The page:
Nov 22

Airports – Animal Relief Areas for Dogs

San Diego International Airport inside "secured passengers only area" animal relief bathroom.

San Diego International Airport inside “secured passengers only area” animal relief bathroom. Photo is the property of Morgance Ellis and not available for copy

Be sure to locate all the “animal relief areas” at the airports you and your dog will be visiting during your air travels before you travel. I have included a website that is kept updated on the most current information. http://petfriendlytravel.com/airports

Animal Relief Area Options:

Many airports do not have an “Animal Relief Area” inside the “Secured Passenger Only Area”. Should that be the case you have two other options; take your dog to a designated “animal relief area” outside of the terminal or, if you have taught your dog how to use pee pads, you can take them to the nearest bathroom and use a handicap stall. Please be sure to dispose of pee pads that have been property placed in a sealed trash bag in the correct trash receptacle. If you have the time between flights and are physically able to get to an outside animal relief area, it is a great way to give your service dog and yourself some much needed exercise. Do be aware that if you and your service dog leave the restricted “Secured Passenger Only Area” unescorted by an airline employee, airport employee or TSA officer, you will be required to go back through the TSA security checkpoint.

Be aware that some dogs find the cleaners used in the animal relief area’s inside the “Secured Passenger Only Area” very offensive and will not use them. Having other options available is a must in this circumstance. I highly recommend teaching your dog to use pee pads. Train them to use pee pads in different places, and on different ground and floor surfaces.

Support Services for Disabled Passengers Traveling with Service Dogs:

All airlines provide passengers with disabilities, support services through their company or arrange support through another company to get you and your service dog to an animal relief area should it be necessary, whether inside or outside the terminal. You are the one responsible to arrange for this service before you fly and remind the flight crew well ahead of your landing time, to alert the appropriate personal so they are waiting for you when you and your service dog depart the plane. They will take you and your dog on a motorized cart to the “animal relief area” whether it is inside or outside the terminal and you will not have to go back through the TSA security checkpoint. TSA “Passenger Support Specialists” service is usually the company that will help you and your dog. This service is a must when you have a connecting flight to catch. Be sure to book your flights keeping this in mind so you can leave enough time to get your service dog to an “animal relief area”.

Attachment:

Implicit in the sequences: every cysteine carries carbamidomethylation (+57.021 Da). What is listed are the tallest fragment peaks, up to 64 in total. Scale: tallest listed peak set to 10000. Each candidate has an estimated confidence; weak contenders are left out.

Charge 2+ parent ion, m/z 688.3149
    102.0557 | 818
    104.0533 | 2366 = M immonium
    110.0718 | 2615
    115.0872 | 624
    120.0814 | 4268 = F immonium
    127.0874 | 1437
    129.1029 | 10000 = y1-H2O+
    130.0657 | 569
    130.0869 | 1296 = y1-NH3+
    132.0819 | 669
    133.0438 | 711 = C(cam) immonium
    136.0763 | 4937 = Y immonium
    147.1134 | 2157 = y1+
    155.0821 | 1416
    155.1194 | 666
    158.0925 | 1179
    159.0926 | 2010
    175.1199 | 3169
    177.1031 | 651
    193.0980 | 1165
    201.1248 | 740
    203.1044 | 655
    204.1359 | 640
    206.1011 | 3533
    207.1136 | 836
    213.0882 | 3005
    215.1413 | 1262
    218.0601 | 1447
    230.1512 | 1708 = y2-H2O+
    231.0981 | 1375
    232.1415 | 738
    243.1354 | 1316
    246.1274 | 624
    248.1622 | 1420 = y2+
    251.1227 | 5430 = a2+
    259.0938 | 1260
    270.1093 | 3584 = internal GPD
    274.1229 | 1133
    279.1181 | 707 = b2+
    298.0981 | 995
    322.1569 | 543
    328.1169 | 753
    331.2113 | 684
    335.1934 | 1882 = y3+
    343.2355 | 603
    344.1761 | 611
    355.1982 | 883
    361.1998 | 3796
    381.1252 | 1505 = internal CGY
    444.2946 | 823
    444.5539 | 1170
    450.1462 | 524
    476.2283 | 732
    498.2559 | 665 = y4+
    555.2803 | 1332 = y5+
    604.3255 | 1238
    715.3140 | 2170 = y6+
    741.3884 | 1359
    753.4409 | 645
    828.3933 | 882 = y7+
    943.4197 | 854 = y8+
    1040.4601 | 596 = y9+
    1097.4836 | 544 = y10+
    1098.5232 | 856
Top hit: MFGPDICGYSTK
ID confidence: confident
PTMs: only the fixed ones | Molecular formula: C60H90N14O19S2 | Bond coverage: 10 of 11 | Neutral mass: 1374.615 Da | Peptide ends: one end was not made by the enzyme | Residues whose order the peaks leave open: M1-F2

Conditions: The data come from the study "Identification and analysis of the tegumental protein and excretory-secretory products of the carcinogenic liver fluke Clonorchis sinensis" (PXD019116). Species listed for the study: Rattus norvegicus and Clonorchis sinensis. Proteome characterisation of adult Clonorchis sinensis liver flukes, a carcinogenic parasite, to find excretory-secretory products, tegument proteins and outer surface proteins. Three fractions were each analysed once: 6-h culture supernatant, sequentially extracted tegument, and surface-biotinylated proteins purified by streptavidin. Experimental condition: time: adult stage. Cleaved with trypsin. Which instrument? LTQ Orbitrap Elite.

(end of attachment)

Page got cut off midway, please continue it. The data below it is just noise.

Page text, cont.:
Be sure to include some form of training for your service dog so they are comfortable riding a motorized cart in the event you must use one during your travels.

Check All Your Special Arrangements a Few Days Before Your Departure Date: 

it is important if you have arranged special service assistance, that you check a few days before your departure date to be sure all arrangements have been made and are in place, on the correct flight dates, times and locations. Be sure to retain the name, and phone number of the person you spoke with, their job title and department in which they work. Ask for the same information of a contact person at your destination(s).

TSA “Passenger Support Specialists”

TSA provides on-the-spot services for disabled passengers. They will meet you at the airport curb and take you through the security screening process if needed, and escort you and your service dog to an “animal relief area” whether it is inside or outside of the terminal. Again, you must contact them before your flight to arrange this service.


Animal Relief Area’s Inside the “Secured Passenger Only Area”

Airports that have inside “Animal Relief Area’s” usually only have one. So be sure to have a map and find out exactly where it is located and how to get to it from your arrival gate. For connecting flights this is really important as many airport are very large, and may require you to go in and out of TSA security checkpoints.

Sometimes your gate will be changed without notice. If a flight crew member announces there is a gate change during your flight for either your arrival gate or connecting flight, be sure you have a map of the airports “animal relief areas” and ask for assistance if you need it before the plane lands.

DOT ACAA Health & Safety Requirements for SD’s on Flights Longer Than 8 Hours:

ACAA regulations can now ask passengers traveling with service dogs on flight longer than 8 hours in duration, to provide documentation or verbal assurance that your dog will not relief itself on the plane or can do so in a way that you are able to it clean up without it being a health hazard to others. Remember to always factor in the possibility of delays. Ellie and I have been delayed for up to 4 hours on the run-up taxi way, while on-board with a 6 hour flight still ahead of us.  Always be prepared for the unexpected before you fly.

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